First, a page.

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Truth, like Moses's rod, is all of a piece ; and so is the Serpent, which Truth devours. Look at the tail of the error which we attack; and you will see the venomous, mortal sting of indwelling sin. Consider the but. end of the rod, with which we defend ourselves against that smooth, yet biting error, and you will find the pearl of great price, the invaluable diamond of Christian Perfection. In the very nature of things, therefore, our long controversial warfare must end in a close engagement for the preservation of the sting, or for the recovery of the jewel. If our adversaries can save indwelling sin, the deadly sting, Antinomianism has won the day: But if we can rescue Christian perfection, the precious jewel, then will perfect Christianity again dare to shew herself, without being attacked as a dangerous monster; or scoffed at as the base offspring of self-ignorance and Pharisaic pride. This remark on the Antinomianism of our opporents, is founded upon the following arguments :
1. All those who represent Christian believers as lawless, First, By denying that Christ's law is a rule of judgment, which absolutely requires our own personal obedience : Secondly, By representing this law as a mere rule of life; and, Thirdly, By insinuating that this rule of life is, after all, absolutely impracticable; that a personal fulfilment of it is not expected from any believer ; that there never was a Christian who lived one day without breaking it; and that believers shall be eternally saved, merely because Christ kept if for them :--All those, I say, who hold this Solifidiau doctrive concerning Christ's law, are Christian Antinomians with a witness; that is, they are luwless Christians in principle, if not in practice. Now, all those who attack the doctrine of constant obedience, and Christian perfection, which we maintain, are under this three-fold error concerning Christ's law; and therefore they are all Antinomians, that is, Christless, lawless in principle, though many of them, we are persuaded, are not so in practice; the fear of God causing in them a happy inconsistency, between their legal conduct, and their luwless tenets.
2. If those who plead for the breakiug of Christ's law, by the necessary indwelling of a revengeful thoughi, only for one week, or for one day, are bare-faced Antinomians; what shall we say of the men, who, on various pretences plead for the necessary indwelling of all manner of corruption, during the term of life ? Can it he said, with any propriety, that these men are free from the plague of Antinomiauisin ?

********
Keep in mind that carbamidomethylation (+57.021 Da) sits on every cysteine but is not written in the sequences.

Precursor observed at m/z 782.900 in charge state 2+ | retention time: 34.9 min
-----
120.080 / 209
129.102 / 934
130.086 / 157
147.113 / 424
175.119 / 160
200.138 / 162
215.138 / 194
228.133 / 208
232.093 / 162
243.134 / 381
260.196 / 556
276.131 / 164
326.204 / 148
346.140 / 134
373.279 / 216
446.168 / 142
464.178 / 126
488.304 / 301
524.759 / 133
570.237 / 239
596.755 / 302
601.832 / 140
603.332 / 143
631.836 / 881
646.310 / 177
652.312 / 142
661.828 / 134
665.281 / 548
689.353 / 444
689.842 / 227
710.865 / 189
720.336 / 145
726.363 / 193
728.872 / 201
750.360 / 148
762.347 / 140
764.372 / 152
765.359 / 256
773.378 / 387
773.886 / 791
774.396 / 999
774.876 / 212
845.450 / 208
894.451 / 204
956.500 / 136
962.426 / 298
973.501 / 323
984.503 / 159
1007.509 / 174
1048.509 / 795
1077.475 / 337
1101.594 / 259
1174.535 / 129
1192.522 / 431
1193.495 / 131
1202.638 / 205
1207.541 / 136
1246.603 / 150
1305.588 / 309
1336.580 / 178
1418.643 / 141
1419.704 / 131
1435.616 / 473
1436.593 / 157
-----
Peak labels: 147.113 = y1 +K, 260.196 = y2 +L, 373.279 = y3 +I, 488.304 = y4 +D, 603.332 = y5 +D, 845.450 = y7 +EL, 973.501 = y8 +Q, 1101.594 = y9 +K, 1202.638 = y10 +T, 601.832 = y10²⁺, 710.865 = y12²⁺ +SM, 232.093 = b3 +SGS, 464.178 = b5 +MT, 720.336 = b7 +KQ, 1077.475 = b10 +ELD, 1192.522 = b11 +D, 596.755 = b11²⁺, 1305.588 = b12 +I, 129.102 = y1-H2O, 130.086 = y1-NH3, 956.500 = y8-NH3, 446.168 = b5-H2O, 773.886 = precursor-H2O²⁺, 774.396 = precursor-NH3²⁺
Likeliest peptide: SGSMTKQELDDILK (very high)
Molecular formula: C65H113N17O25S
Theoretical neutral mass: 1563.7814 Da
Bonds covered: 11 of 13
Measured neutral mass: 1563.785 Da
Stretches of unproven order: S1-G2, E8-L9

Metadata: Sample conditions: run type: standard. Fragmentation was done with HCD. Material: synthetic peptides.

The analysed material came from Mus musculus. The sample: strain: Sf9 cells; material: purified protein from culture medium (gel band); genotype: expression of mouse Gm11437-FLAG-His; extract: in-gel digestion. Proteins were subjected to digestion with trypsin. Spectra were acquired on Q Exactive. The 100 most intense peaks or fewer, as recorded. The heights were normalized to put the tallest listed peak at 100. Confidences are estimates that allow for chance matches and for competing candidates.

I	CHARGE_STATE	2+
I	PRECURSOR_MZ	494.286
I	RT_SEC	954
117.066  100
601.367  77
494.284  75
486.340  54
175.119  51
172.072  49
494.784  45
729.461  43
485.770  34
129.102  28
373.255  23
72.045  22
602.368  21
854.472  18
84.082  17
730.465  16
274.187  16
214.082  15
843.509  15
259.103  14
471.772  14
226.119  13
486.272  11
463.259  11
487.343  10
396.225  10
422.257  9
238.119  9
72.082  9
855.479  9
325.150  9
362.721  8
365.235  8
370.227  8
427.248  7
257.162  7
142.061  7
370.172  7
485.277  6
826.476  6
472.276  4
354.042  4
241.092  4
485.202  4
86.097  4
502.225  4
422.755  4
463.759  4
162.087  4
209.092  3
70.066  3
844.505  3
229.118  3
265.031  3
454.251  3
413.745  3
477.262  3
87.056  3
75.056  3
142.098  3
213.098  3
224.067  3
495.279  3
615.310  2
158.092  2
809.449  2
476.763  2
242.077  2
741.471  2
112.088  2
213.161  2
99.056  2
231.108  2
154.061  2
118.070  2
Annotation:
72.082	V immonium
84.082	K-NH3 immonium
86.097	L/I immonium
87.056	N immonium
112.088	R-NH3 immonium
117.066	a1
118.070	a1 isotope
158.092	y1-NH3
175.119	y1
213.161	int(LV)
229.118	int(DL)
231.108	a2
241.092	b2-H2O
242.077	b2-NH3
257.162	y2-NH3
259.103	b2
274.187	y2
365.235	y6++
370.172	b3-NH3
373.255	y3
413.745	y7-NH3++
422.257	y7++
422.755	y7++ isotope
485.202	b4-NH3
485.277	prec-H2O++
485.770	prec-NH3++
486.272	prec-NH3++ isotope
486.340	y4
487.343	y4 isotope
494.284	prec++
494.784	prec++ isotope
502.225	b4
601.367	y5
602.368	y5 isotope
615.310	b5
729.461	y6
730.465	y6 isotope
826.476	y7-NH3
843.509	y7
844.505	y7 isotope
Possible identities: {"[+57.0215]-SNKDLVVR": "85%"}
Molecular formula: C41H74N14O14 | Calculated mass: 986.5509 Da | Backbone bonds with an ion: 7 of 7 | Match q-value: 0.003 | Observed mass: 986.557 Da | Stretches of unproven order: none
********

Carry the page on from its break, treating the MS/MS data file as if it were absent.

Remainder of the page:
3. And lastly, when the reader comes to Section XVI, wherein I produce and answer the arguments, by which the ininisters of the imperfect gospel defend the continuance of indwelling sin in all believers till death, he will find that their strongest reasons for this continuance, are the very same which the most lawles3 apostates, and the most daring renegadoes daily produce, when they plead for their coutinuing in drunkenness, lying, fornication, and adultery: And if these immoral gospellers deserve the name of gross Antinomians ; why should not the mora)- men, who hold their loose principles, and publicly l'ecommend them as “ doctrines of grace" deserve the name of refined Antinomians ? May not a silk-weaver, who softly works a piece of taffeta, be as justly called a weaver, as the man who weaves the coarsest sackcloth ?
Through the force of these observations, after weighing my subject in the balances of meditation and prayer for some months, I am come to these alarming conclusions :-(1.) There is no mcdium between pleading for the continúance of indwelling sin, and pleading for the couticuance of heart-antimonianism.-And (2.) All who attack the doctrine of an evangelically sinless perfection, deserve, when they do it, (which I would hope is not often,) the name of advocates for sin, better than the name of Gospel Ministers and Preachers of Righteousness. I am conscious that this two-fold conclusion wounds, in the tenderest part, several of my dear, mistakeu brethren in the ministry, whom, on various accounts, I highly honour in the Lord. Nerertheless, I am obliged in conscieuce to publish it, lest any of my readers, or any of those whom they way l'ol. IV,